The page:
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RFE/RL NEWSLINE Vol. 3, No. 119, Part I, 18 June 1999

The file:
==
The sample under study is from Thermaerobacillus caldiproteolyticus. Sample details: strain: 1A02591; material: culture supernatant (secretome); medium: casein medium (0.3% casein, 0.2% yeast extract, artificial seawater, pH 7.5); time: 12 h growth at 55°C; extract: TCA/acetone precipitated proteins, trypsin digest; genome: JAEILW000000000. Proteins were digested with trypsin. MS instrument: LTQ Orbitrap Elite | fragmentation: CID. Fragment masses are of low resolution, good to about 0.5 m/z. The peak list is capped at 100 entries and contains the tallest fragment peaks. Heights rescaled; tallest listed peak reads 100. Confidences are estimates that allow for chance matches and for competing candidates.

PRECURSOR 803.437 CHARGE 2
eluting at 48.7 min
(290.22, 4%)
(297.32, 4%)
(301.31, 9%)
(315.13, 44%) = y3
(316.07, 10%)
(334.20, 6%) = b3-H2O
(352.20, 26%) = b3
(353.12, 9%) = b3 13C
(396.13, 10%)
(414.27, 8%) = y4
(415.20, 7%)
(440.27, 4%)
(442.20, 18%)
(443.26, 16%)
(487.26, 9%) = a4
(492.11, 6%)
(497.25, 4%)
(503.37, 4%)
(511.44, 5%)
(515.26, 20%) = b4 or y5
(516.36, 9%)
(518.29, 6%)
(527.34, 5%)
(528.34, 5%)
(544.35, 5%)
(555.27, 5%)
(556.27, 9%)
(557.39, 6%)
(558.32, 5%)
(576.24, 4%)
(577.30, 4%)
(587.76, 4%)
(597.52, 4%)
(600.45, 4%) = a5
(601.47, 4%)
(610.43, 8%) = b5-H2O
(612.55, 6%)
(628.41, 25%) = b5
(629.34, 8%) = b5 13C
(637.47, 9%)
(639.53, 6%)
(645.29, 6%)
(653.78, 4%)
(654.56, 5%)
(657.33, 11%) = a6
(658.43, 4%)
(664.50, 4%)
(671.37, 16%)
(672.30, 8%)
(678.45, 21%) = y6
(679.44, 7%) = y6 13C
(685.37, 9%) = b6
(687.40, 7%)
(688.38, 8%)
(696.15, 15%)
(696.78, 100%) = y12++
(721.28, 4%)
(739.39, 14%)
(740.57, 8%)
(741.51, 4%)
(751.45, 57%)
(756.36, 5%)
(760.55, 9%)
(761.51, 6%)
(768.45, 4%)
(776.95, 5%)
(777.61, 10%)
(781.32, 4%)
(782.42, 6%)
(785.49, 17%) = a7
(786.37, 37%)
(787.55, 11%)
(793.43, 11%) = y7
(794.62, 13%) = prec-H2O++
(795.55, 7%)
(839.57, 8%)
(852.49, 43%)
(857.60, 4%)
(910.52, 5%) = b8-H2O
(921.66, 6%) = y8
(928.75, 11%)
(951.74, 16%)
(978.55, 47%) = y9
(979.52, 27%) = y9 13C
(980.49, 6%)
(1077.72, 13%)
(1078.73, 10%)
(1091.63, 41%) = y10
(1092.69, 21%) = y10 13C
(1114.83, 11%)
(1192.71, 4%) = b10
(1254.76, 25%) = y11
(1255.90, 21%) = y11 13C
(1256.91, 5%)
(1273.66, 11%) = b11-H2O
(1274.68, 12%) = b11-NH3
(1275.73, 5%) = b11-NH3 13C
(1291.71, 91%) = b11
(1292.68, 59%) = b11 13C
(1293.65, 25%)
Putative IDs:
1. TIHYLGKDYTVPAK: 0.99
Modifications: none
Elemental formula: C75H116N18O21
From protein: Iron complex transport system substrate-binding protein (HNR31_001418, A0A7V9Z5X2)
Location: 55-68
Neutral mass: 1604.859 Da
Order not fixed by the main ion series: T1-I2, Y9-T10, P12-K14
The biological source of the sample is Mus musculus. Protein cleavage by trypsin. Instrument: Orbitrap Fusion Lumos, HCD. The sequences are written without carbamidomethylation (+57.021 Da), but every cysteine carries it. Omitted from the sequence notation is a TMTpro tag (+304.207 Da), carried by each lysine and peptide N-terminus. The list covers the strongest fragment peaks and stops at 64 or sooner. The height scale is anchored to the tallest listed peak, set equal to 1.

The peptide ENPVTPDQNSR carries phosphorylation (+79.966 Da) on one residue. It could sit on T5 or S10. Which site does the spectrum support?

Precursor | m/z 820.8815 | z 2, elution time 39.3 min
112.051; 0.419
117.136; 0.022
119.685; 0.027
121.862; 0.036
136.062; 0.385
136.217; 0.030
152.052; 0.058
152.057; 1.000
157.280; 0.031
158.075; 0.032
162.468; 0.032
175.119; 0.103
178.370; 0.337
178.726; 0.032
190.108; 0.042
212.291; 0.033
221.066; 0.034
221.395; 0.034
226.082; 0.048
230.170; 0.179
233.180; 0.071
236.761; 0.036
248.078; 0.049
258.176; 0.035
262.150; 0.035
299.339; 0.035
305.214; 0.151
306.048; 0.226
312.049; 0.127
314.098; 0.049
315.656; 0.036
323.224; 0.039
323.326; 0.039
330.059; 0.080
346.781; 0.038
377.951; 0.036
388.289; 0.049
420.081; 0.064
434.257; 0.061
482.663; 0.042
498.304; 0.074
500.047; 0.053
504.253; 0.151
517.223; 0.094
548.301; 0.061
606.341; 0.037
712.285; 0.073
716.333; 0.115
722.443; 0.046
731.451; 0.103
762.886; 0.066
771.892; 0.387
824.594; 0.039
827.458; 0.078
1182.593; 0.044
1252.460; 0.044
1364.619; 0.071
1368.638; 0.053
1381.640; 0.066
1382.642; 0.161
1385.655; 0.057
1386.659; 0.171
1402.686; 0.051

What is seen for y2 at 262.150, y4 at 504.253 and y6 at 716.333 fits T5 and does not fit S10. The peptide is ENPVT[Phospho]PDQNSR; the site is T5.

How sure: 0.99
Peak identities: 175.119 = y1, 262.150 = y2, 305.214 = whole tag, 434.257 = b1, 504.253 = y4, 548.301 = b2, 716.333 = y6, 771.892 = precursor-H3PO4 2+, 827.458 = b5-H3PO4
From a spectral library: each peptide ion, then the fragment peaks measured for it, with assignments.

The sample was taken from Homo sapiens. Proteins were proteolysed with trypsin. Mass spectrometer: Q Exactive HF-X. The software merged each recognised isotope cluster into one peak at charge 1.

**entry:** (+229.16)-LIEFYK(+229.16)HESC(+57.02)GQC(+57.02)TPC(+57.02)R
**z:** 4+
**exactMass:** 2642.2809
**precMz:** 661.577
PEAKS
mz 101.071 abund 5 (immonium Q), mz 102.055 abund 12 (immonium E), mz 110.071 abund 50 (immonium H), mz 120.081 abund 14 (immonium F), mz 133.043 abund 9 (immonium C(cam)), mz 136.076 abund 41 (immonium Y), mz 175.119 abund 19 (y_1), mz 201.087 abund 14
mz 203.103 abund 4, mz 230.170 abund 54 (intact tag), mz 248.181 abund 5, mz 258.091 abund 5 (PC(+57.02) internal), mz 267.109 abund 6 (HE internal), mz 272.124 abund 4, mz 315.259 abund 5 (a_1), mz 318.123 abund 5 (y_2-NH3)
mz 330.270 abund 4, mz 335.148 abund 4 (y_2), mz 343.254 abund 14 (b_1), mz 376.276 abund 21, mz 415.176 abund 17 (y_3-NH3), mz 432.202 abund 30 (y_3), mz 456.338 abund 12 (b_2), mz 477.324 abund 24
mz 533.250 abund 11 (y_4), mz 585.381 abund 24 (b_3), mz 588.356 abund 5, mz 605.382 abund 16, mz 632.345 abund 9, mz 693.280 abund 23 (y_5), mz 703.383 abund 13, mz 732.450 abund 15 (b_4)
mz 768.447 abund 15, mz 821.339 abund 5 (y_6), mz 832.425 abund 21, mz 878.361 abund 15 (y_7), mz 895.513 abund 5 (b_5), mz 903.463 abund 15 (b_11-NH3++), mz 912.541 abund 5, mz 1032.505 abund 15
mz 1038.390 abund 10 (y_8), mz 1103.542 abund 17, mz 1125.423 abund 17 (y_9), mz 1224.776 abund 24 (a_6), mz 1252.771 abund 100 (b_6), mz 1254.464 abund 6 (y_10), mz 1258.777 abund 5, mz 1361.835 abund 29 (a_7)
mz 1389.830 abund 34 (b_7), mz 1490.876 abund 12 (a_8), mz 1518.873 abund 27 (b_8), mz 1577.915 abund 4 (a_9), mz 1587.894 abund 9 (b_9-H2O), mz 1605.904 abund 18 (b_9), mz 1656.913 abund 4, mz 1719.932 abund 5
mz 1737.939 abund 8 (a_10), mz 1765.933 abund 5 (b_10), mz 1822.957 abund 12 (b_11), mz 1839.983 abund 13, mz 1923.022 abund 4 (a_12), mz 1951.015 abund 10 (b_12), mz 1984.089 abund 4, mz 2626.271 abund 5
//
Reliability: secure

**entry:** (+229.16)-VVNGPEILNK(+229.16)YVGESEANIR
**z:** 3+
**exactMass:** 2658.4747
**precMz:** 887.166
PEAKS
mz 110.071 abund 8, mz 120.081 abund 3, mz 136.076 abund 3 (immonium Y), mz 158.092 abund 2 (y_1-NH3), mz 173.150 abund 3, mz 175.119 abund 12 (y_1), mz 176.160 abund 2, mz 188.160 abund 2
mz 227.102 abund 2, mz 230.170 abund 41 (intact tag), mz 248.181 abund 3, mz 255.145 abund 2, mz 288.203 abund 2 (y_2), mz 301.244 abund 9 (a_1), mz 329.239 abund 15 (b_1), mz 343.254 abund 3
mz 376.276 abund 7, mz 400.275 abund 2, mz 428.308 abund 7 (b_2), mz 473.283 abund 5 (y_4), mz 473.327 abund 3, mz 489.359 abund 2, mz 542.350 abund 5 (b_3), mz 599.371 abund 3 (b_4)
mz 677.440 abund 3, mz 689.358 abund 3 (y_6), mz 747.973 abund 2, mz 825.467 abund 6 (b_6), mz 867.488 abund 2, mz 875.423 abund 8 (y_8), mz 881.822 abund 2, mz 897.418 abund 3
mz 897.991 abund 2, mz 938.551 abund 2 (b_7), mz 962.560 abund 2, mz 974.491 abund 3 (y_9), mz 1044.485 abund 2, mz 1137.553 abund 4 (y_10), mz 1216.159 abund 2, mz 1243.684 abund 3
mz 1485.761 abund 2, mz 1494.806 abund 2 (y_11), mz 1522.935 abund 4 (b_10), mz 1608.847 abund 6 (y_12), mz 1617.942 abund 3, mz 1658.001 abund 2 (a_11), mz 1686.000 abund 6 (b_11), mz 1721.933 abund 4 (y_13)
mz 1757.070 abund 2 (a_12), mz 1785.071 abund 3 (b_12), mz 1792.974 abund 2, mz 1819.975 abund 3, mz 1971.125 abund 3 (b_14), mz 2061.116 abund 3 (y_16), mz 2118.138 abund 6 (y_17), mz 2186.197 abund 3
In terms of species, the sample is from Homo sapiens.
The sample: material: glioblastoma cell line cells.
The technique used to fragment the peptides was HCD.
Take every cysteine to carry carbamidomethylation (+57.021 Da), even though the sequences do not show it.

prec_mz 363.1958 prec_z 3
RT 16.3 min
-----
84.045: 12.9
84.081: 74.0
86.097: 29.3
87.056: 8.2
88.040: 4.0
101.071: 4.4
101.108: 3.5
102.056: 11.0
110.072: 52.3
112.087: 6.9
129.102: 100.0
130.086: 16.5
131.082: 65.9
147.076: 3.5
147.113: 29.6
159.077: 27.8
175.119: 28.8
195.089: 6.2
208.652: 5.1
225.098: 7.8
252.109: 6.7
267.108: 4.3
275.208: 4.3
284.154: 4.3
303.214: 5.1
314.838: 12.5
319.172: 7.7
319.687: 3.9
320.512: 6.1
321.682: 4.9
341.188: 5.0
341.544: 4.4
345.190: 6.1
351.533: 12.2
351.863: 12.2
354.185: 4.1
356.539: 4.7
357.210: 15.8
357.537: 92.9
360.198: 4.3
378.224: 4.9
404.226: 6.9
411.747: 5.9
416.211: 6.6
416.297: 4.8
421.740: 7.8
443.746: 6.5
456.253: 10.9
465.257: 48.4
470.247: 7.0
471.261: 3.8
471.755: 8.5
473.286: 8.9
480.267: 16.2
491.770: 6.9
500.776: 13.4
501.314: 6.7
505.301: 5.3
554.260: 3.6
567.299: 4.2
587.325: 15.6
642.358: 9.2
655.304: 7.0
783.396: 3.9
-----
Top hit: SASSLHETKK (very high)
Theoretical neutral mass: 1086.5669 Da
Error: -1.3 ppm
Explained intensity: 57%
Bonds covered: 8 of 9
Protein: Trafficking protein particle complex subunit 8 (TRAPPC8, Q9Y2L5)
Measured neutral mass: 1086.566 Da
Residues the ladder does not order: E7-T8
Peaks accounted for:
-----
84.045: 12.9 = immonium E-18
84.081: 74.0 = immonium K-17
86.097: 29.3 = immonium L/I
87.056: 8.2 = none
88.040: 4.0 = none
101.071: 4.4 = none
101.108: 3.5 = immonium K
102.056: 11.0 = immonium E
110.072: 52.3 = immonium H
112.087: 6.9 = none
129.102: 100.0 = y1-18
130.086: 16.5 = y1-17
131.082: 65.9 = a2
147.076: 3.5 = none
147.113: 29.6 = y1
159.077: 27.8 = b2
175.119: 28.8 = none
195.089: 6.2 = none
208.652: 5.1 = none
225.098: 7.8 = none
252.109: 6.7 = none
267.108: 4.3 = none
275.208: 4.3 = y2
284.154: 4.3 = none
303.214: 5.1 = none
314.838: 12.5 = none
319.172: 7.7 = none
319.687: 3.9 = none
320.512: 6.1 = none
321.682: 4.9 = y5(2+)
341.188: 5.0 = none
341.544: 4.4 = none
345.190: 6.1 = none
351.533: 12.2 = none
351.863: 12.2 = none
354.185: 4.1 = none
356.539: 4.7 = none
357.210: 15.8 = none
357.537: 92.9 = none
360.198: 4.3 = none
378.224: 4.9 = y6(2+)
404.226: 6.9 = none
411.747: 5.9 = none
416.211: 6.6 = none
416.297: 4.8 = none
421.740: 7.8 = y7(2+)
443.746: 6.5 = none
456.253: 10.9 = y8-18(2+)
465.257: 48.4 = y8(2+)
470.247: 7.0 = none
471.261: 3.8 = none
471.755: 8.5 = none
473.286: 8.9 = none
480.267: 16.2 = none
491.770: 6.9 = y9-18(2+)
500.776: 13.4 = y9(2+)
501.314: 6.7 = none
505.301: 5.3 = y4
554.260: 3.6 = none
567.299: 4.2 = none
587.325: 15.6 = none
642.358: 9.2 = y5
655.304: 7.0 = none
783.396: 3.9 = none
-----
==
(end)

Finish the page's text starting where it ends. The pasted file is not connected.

________________________________________________________ RFE/RL NEWSLINE Vol. 3, No. 119, Part I, 18 June 1999 A daily report of developments in Eastern and Southeastern Europe, Russia, the Caucasus and Central Asia prepared by the staff of Radio Free Europe/Radio Liberty. This is Part I, a compilation of news concerning Russia, Transcaucasia and Central Asia. Part II covers Central, Eastern, and Southeastern Europe and is distributed simultaneously as a second document. Back issues of RFE/RL NewsLine and the OMRI Daily Digest are online at RFE/RL's Web site: http://www.rferl.org/newsline xxxxxxxxxxxxxxxxxxxxxxxxxxxxxxxxxxxxxxxxxxxxxxxxxxxxxxxx Headlines, Part I * OPTIMISM DESPITE DELAY IN HELSINKI TALKS * DUMA WANTS TO CRACK DOWN ON CAPITAL FLIGHT * PLANNED ARMENIAN-AZERBAIJANI SUMMIT CANCELLED xxxxxxxxxxxxxxxxxxxxxxxxxxxxxxxxxxxxxxxxxxxxxxxxxxxxxxxx RUSSIA OPTIMISM DESPITE DELAY IN HELSINKI TALKS... U.S. Secretary of Defense William Cohen, his Russian counterpart Igor Sergeev, U.S. Secretary of State Madeleine Albright, and Russian Foreign Minister Igor Ivanov continued negotiations over Russia's role in the Kosova peacekeeping force (KFOR) on 18 June. The four failed to finalize an agreement the previous day, AFP reported. U.S. President Bill Clinton told Reuters on 18 June that "they've got almost all the issues resolved.... When I was briefed this morning, it didn't seem to me that it would take too much longer." Senior Russian diplomat Boris Mayorskii also predicted that "everything will be fine. We will find an agreement." The foreign and defense ministers of NATO are scheduled to meet in Brussels on 18 June to approve the document if it is finalized. Clinton and his Russian counterpart, Boris Yeltsin, want to sign the agreement at a G-8 meeting in Cologne on 20 June. FS ...SERGEEV REPORTS AGREEMENT ON COMMAND STRUCTURE, PRISHTINA AIRPORT. Sergeev told Interfax on 17 June that he and Cohen "agreed on a command structure for the peacekeeping operation in [Kosova] with the participation of a Russian military contingent." He added that both sides also agreed on the status of the Prishtina airport, but did not elaborate. Russia is blocking NATO forces' access to the airport, while several member states of NATO's Partnership for Peace program have denied Russian planes an air corridor to bring reinforcements into Kosova until NATO and Russia finalize the settlement. Sergeev added that the main stumbling block in the talks remains Russia's insistence on controlling its own sector in Kosova and the U.S. rejection of this on the ground that it could lead to a partition of Kosova. FS WILL GERMANY SHARE ITS KOSOVA SECTOR WITH RUSSIA? An unnamed German general on 17 June met with Russian military officials in Moscow to discuss the possibility of sharing the command over the southern sector of Kosova, the "Berliner Zeitung" reported. Defense Minister Rudolf Scharping reportedly proposed that German and Russian troops jointly control that sector, while the command would alternate between the two countries every six months. An unnamed senior U.S. official told AFP in Helsinki on 18 June that U.S. diplomats contacted the governments of Britain, France, Germany, and Italy during the negotiations. He added that "what is being discussed affects [the assigned sectors] of the other countries." Observers noted that it would not be possible for Russia to partition the German sector from the rest of Kosova, because it has no border with Serbia. FS HOW MUCH WILL RUSSIA'S KFOR TROOPS COST? Federal Security Service chief Vladimir Putin, who is also Russia's Security Council secretary, estimated on 16 June that a Russian KFOR contingent will cost at least $50 million per year, Interfax reported. "Kommersant-Daily" on 18 June, however, quoted Yevgenii Savilov, who is commander of the 106th Guards Airborne Division, as saying that the soldiers would earn between $800 and $1,500 per month. Observers noted that this would bring the annual personnel costs of a 7,000-strong contingent to more than $100 million ó not including any other expenses. FS US, RUSSIA TO CONTINUE ARMS CONTROL COOPERATION. Despite a continuing series of disagreements over policy in the Balkans, U.S. and Russian officials signed on 17 June an agreement extending the Nunn-Lugar Cooperative Threat Reduction Program for another seven years, RFE/RL's Washington bureau reported. Under the program, the U.S. has provided about $400 million annually to dismantle nuclear weapons in the former Soviet Union. The same day, U.S. and Russian officials signed an agreement on the provision of U.S. legal assistance in the areas of criminal, civic and family legislation, ITAR-TASS reported. Justice Minister Pavel Krasheninnikov described the agreement as a foundation for cooperation between U.S. and Russian law enforcement agencies. JAC DUMA WANTS TO CRACK DOWN ON CAPITAL FLIGHT. The State Duma on 18 June approved on first reading a bill that would impose stiff penalties on the illegal export of capital if it were to become law, Interfax reported. The legislation would amend the criminal code and require the imposition of sentences of up to 10 years in prison and the confiscation of assets, according to ITAR-TASS. During discussion of the legislation on the Duma floor, it was reported that at least 12,000 Moscow firms are engaged in the illegal export of capital. However, only the heads of the companies would be punished under the bill and only if the capital was not returned to Russia. JAC GOVERNMENT URGED TO START FROM SCRATCH ON TAX LAW. State Duma Chairman Gennadii Seleznev on 18 June said that the draft law imposing a new tax on gasoline stations, which was rejected overwhelmingly by legislators the previous day, is "dead" and that a completely new version of the law must be drafted. The law was part of a package of legislation drafted by the government in accordance with its agreement with the IMF. "Komsomolskaya pravda" speculated the same day that since State Duma deputies' summer vacations are imminent, the government may be forced to adopt some of the measures in the package by presidential decree. According to AFP, MFK Renaissance Bank experts believe that the government may be forced to ban gasoline price increases by presidential decree in order to persuade Duma deputies that higher pump prices would not be inevitable if the tax law were passed (see "RFE/RL Newsline," 17 June 1999). JAC RUSSIAN MILITARY PLAGUED BY ABUSIVE OFFICERS? There were 818 reported cases of Russian military commanders assaulting and battering their subordinates last year, according to data from the office of the Central Military Prosecutor cited by "Vremya MN" on 17 June. The number represents twice as many cases as the previous year and one-fourth of all crimes committed in the armed forces. According to the daily, there were 150 cases of assault and battery in the Interior Ministry forces, which represent one-eighth of Russia's security forces. The newspaper also reported that four commanders and one ensign are facing criminal proceedings in the most recent case of officer abuse in Primorskii Krai, where 44 soldiers went AWOL and accused their commanders of keeping them in concentration camp-like conditions. JAC MOSCOW RESIDENTS INVITED TO CALL IN THEIR COMPLAINTS. Moscow mayoral candidate Sergei Kirienko, the leader of Novaya Sila (New Force), announced on 17 June that his party had set up a confidential telephone hotline for Moscow residents. Novaya Sila press secretary Andrei Kulikov told Ekho Moskvy that "we are interested more in the proposals of Muscovites than in reports of incompetence or corruption or abuses of power by Moscow administration officials." (Conditions for use of the hotline are described on the movement's official web site, www.kirienko.ru.) Nevertheless, newspapers close to Mayor Yurii Luzhkov, such as "Moskovskii komsomolets" and "Moskovskaya pravda," were apparently worried that the hotline might be used for gathering compromising material about the mayor and refused to run advertisements for the new telephone line, "Segodnya" reported. The previous day, the city government reached an agreement with its foreign creditors on restructuring its payments on one of the city's outstanding loans. JAC GOVERNORS SEEKING CHUBAIS'S DISMISSAL? A Unified Energy Systems (EES) spokesman on 17 June denied media reports that EES Chairman Anatolii Chubais was about to be sacked, Interfax reported. The same day, "Nezavisimaya gazeta" reported that certain governors, such as Tyumen Oblast Governor Leonid Roketskii, are demanding that Chubais be removed so that tighter control can be re-established over one of EES's companies, Tyumenenergo. In addition, the governors reportedly believe that EES central staff is secretly funneling money from the regions to the Pravoe Delo (Right Cause) movement, of which Chubais is a member. According to the spokesman, allegations that EES shareholders will elect Chubais's replacement at a meeting on 25 June are not true because the chairman is appointed by the company's board of directors rather than by the shareholders. The spokesman added that "one cannot imagine an experienced political figure like Chubais using the resources of his company in an electoral race." JAC SELF-GOVERNMENT THREATENED AT LOCAL LEVEL. At the suggestion of Governor Ivan Shabanov, almost half of the raions in Voronezh Oblast have amended their charters and voters there will no longer be able to directly elect raion heads, according to "EWI's Russian Regional Report" on 17 June. Instead, local legislatures will select a chief from a slate of nominees compiled by the governor. In addition, Shabanov recently announced that it would be better if all mayors of cities in the oblast were elected the same way. According to the report, the trend away from direct elections in Voronezh is being duplicated in other regions, such as Kursk Oblast, where Governor Aleksandr Rutskoi has proposed that each raion hold a referendum on whether to abolish or keep local government. JAC FOREIGNERS IN RUSSIA TO ENCOUNTER MORE RED TAPE? The State Duma passed on its first reading a bill that will increase the number of documents foreigners living in Russia will need if it becomes law. According to "Izvestiya" on 18 June, foreigners who want to work in Russia will have to first negotiate a contract with an employer, and then apply at a Russian embassy or consulate for permission to enter Russia and for a work visa. Foreigners without the proper documents will be deported. Currently, foreigners can enter the country and find a job regardless of what kind of visa they have, according to the daily. The bill is aimed at reducing the number of foreign criminal groups in the country. The Finance Ministry estimates that deporting illegal immigrants will cost the government between 470-570 million rubles ($19-24 million) a year. Former Prime Minister Yevgenii Primakov's government had argued that implementing the new rules would be too expensive. JAC STEPASHIN ASKS HOW MUCH CHECHNYA OWES RUSSIA. At a session of the Russian government on 17 June, Prime Minister Sergei Stepashin asked his fuel and energy minister, Viktor Kaluzhny, ìto calculate how much money Chechnya owes to Russia for the deliveries of gas and other energy carriers,î ITAR-TASS reported. Stepashin said that the issue would be raised at the forthcoming summit between Russian President Boris Yeltsin and Chechen President Aslan Maskhadov. PG CHECHEN PRESIDENT CALLS FOR CRACKDOWN ON CRIME. Following the assassination of a Chechen agricultural official in Grozny on 17 June, President Aslan Maskhadov said on Chechen television that "My patience is exhausted. I can't tolerate this any longer. I am launching a large-scale operation to combat criminals," according to an AP report. But in two separate incidents on the night of 17-18 June, at least seven Russian soldiers and Interior Ministry police were killed, Russian agencies reported. In response to the shooting in Grozny, Maskhadov restructured his government, appointing Ruslan Gelayev as chief of the Sharia guard and sacking the head of the Chechen oil company, ITAR-TASS reported on 17 June. PG TRANSCAUCASIA AND CENTRAL ASIA PLANNED ARMENIAN-AZERBAIJANI SUMMIT CANCELLED. A meeting between Armenian President Robert Kocharian and Azerbaijani President Heydar Aliyev scheduled for 22 June in Luxembourg will not take place, Interfax reported on 17 June. Azerbaijani Foreign Minister Tofiq Zulfugarov said that Prime Minister Artur Rasizade would represent Azerbaijan because Aliyevís doctors have told him to remain at home. PG ARMENIAN ASSEMBLY WONíT CHALLENGE NEW GOVERNMENT. Parliamentarians in Armenia told RFE/RLís Armenian service on 17 June that opposition groups will not seek a no confidence vote in Prime Minister Vazgen Sarkisian and his new cabinet. Under the Armenian Constitution, the president does not need parliamentís backing to appoint a government, but a majority of the National Assembly can unseat it. PG INTERNATIONAL APPEALS FOR ARMENIAN-AZERBAIJANI CEASEFIRE. UN Secretary General Kofi Annan, the U.S. State Department, and the Turkish government called on Armenia and Azerbaijan to restore the ceasefire that was violated again on 16 June, Turan and other agencies reported. Meanwhile, groups in the two countries staked out tougher positions. Armenians in Karabakh on 17 June acknowledged there had been new fighting but placed the blame on Baku, RFE/RLís Armenian Service reported. Meanwhile, opposition parties in Azerbaijan protested against what they said were Armenian violations of the ceasefire, Bakuís ìAzadlygî newspaper reported. PG AZERBAIJAN LOOKS TO NATO FOR HELP ON KARABAKH. Azerbaijani Defense Minister Safar Abiyev on 16 June suggested that NATO could play a positive role in helping to resolve the Karabakh dispute, but Vafa Guluzade, President Heydar Aliyevís foreign policy advisor, suggested on 17 June that Abiyev was ahead of official Azerbaijani thinking, Turan reported. Guluzade, however, said that he too thought NATO could play a role in helping to find a solution. PG AZERBAIJANI OPPOSITION SETS CONDITIONS FOR MUNICIPAL VOTE. Members of opposition parties will take part in the upcoming municipal elections if their conditions are met, Mayis Safarli, the chairman of the Yurddash Party told Turan on 17 June. He said that freedom of assembly must be guaranteed and that both the government and the opposition must be represented on the Central Election Committee on a proportional basis. PG TURKISH PRESIDENT REJECTS OCALAN CHARGES ON BAKU. President Suleyman Demirel told Bakuís ìAzadlygî newspaper on 17 June that he did not believe PKK leader Abdullah Ocalanís insinuations that Azerbaijan had provided backing for the latterís terrorist organization. ìNaturally it is a lie,î Demirel concluded. PG GEORGIA INCREASES COOPERATION WITH NATO. NATO has approved a ìprogram of compatibilityî of a Georgian peacekeeping battalion, Tbilisi officials told the Prime-News agency on 17 June. Meanwhile, the Party of National Independence-Merab Kostava Society on the same day called for the introduction of NATO troops into Abkhazia and the withdrawal of all Russian forces ìwithout delay,î Caucasus Press reported. PG CENTRAL ASIAN COUNTRIES EXPAND COOPERATION. At a meeting in Bishkek on 17 June, the prime ministers of Kazakhstan, Kyrgyzstan, Tajikistan, and Turkmenistan approved 25 investment projects with a total value of more than $50 million, Interfax reported. The four also agreed to coordinate the operation of their power grids, but they postponed a decision on the creation of a single economic zone until at least the next meeting of the Central Asian Economic Assembly, scheduled to be held in Dushanbe this fall. PG KAZAKHSTAN FACES SERIOUS DESERTIFICATION. Approximately 60 percent of Kazakhstanís territory is currently subject to desertification, a spokesman for the Kazakh National Ecological Center told Interfax-Kazakhstan on 17 June. Meanwhile, according to the same source, Astana announced plans to privatize some 28.1 million hectares of farmland. PG GAS DELIVERIES RESUMED IN NORTHERN KYRGYZSTAN. Kyrgyzgas announced on 17 June that gas was once again flowing into the northern portion of the country, RFE/RLís Kyrgyz Service reported. The gas, which comes from Uzbekistan but flows across Kazakhstan, was shut off on 14 June because Bishkek owes the Uzbek gas company some $3.2 million for transit. PG TAJIK GOVERNMENT, OPPOSITION MEET. Tajik President Imomali Rakhmonov and opposition leader Said Abdullov Nuri agreed on 17 June to resume talks within the framework of the National Reconciliation Commission, Reuters reported. The talks began on 18 June, ITAR-TASS reported. The United Tajik Opposition had walked out of the talks in May after the government rejected its proposals for power sharing. Meanwhile, the UN announced on 17 June that its special representative in Tajikistan, Jan Kubis, is resigning in order to become secretary general of the OSCE, AP reported. PG xxxxxxxxxxxxxxxxxxxxxxxxxxxxxxxxxxxxxxxxxxxxxxxxxxxxxxxx Copyright (c) 1999 RFE/RL, Inc. All rights reserved. xxxxxxxxxxxxxxxxxxxxxxxxxxxxxxxxxxxxxxxxxxxxxxxxxxxxxxxx HOW TO SUBSCRIBE Send an email to firstname.lastname@example.org with the word subscribe as the subject of the message. HOW TO UNSUBSCRIBE Send an email to email@example.com with the word unsubscribe as the subject of the message. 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